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By Margaret Toal
For the Record 

West Orange lets residents 'spring clean' this weekend

 

Last updated 4/2/2024 at 8:42pm

West Orange officials want residents to take advantage of the city's annual spring cleanup by taking their cast-off furniture, appliances, and other items to the free dumpster service on Friday and Saturday.

Mayor Randy Branch said the cleanup event is part of the city council's on-going effort to removed trash and improve the appearance of neighborhoods.

The city is sponsoring the event with the dumpsters being set up behind the West Orange Volunteer Fire Department, on Austin Avenue behind city hall. The dumpsters will be open to residents on Friday, April 5, and Saturday, April 6, from 9 a.m. to 5 p.m.

People using the dumpsters need to have proof of residency within the West Orange city limits plus have a photo identification. They will also need to remove their trash from their vehicles and place it in the dumpsters.

No hazardous wastes will be accepted. Appliances like refrigerators and air conditioners with Freon must have the chemical removed first with a tag marking that a certified person removed the Freon. Otherwise, things like old appliances, appliances, rusted yard materials, metals, and green waste like tree limbs will be able to be disposed at no cost.


Mayor Branch said the city last year created the Adopt-a-Street project with volunteers registering to keep litter picked up off of a chosen street. The city will install signs letting the public know about the volunteers. For instance, Newton Avenue past West Orange-Stark High School has been adopted by the school's student council.

Branch said he also has adopted a street, along with the Stars of Gate City and some other civic groups. Groups wanting to sign up for the program may go to city hall, 2700 Western Avenue for a form to be completed and then approved by city officials.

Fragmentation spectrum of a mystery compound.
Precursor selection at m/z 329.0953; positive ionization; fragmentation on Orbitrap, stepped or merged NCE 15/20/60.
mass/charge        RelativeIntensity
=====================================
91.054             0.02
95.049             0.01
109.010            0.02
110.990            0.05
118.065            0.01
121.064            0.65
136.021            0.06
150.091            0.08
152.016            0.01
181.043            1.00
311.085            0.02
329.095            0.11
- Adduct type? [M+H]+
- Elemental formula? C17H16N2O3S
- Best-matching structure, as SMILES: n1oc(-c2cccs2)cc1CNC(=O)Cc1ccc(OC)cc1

The mayor said Dayton and Holly streets particularly need cleaning. Apparently, people who get fast food at restaurants along MacArthur Drive turn onto Holly Street and then travel down to Dayton. He said some clear spots along the two streets seem to attract people dumping out their meal trash.

"Of course, we would really like to see people not throwing their trash out their (vehicle) windows," he said.

Another project to improve the city is to get rid of decaying and dilapidated buildings. In the past couple of years, the city has gotten rid of 40 of the buildings, with the city paying to demolish 10 and the owners tearing down another 30.


Mayor Branch said the city prefers for the owners to clear their lots. If the city ends up paying for the demolition, the city then places a lien on the property. The city's lien must be paid off before the property can ever be sold.

The process, he said, involves the city sending letters to the property owners saying their buildings have been inspected and declared to be unsafe and dilapidated. If the owner does not tear the building down and remove the debris, then the city will and then impose a lien.

He the owners usually respond to the city and usually remove the building themselves. Sometimes the lien can be more than the value of a small lot, he said.

"We're happy with the program (to remove the decaying buildings), even though its a long, slow, and painful process, especially if you are without patience for it," he said.


 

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